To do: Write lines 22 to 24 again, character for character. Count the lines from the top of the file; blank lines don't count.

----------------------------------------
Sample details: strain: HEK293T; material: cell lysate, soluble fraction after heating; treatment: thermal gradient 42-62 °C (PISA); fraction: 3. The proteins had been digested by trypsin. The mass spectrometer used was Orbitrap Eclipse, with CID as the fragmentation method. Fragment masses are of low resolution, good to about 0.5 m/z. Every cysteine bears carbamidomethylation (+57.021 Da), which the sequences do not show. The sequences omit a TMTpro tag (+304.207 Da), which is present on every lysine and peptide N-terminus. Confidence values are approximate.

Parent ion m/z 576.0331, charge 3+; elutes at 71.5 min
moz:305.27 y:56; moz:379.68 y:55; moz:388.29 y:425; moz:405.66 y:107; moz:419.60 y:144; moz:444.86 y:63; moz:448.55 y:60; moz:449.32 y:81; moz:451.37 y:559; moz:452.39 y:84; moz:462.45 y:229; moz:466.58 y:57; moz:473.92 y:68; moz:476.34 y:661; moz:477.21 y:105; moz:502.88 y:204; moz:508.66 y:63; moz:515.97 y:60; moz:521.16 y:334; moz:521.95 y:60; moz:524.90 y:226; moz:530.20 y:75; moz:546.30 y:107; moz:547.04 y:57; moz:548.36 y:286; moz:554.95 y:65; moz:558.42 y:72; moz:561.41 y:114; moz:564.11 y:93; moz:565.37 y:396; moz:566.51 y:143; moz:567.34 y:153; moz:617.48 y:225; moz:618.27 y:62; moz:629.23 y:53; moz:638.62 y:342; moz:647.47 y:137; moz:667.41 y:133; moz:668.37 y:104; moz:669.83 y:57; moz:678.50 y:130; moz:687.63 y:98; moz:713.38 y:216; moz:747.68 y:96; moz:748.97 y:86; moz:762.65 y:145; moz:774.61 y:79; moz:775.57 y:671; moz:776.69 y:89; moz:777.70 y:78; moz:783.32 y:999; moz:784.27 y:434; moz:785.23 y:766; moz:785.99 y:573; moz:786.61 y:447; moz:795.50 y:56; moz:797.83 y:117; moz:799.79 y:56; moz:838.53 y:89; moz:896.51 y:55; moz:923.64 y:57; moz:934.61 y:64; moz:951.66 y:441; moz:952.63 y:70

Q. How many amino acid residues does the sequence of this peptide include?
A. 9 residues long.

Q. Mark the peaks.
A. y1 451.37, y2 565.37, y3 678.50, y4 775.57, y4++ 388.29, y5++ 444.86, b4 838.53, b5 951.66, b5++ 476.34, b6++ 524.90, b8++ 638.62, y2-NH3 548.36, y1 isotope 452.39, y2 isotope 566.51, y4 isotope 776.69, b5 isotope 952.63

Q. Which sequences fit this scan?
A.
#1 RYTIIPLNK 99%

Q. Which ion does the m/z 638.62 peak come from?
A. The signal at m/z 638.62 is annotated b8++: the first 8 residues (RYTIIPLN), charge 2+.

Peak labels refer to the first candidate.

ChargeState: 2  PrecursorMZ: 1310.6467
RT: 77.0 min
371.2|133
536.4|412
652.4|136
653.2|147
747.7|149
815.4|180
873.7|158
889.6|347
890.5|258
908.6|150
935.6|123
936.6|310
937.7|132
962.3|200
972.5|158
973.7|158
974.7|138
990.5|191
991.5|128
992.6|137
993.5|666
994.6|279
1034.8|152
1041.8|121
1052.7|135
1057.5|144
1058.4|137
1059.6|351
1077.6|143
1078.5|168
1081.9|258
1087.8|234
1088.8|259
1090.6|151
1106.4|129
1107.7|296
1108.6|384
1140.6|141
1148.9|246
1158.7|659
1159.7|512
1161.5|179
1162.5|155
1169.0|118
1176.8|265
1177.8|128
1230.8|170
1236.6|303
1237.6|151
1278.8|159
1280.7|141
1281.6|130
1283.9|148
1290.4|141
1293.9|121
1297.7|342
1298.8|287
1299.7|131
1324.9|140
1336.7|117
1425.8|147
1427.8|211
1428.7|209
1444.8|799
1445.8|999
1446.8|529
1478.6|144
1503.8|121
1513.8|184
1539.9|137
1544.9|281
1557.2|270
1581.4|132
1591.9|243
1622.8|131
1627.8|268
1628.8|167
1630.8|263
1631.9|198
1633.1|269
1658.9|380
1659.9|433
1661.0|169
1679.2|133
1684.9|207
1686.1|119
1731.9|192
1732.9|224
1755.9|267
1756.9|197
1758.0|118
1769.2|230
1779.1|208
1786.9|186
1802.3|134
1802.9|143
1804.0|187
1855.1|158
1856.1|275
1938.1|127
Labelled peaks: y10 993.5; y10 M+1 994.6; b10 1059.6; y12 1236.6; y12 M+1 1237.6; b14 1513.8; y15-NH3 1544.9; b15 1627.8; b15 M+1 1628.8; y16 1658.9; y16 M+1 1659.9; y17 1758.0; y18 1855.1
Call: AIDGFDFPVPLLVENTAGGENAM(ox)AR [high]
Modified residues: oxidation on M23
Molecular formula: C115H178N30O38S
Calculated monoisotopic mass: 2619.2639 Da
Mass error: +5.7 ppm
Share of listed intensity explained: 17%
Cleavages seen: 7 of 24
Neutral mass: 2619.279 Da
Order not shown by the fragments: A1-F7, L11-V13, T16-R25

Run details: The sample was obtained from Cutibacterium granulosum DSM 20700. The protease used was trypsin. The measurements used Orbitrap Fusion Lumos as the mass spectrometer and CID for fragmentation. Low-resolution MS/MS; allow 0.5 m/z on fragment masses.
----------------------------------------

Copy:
873.7|158
889.6|347
890.5|258